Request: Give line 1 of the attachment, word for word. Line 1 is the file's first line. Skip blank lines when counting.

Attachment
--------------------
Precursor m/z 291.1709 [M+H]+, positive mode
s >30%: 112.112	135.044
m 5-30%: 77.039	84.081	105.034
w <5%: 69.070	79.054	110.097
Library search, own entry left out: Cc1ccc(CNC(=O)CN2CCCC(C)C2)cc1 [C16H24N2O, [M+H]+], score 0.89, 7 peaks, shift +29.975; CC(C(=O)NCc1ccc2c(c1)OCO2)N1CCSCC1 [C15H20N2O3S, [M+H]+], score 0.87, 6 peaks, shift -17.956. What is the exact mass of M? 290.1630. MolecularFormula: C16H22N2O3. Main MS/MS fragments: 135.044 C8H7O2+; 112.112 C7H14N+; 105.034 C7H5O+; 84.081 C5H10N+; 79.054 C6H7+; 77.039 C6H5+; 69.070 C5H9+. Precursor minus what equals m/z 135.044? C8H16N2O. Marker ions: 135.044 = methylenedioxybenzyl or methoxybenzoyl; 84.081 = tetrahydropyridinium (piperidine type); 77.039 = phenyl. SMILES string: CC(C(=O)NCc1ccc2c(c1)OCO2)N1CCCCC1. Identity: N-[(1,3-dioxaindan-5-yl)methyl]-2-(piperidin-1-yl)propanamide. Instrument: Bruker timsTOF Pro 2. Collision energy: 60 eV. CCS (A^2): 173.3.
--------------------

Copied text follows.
Precursor m/z 291.1709 [M+H]+, positive mode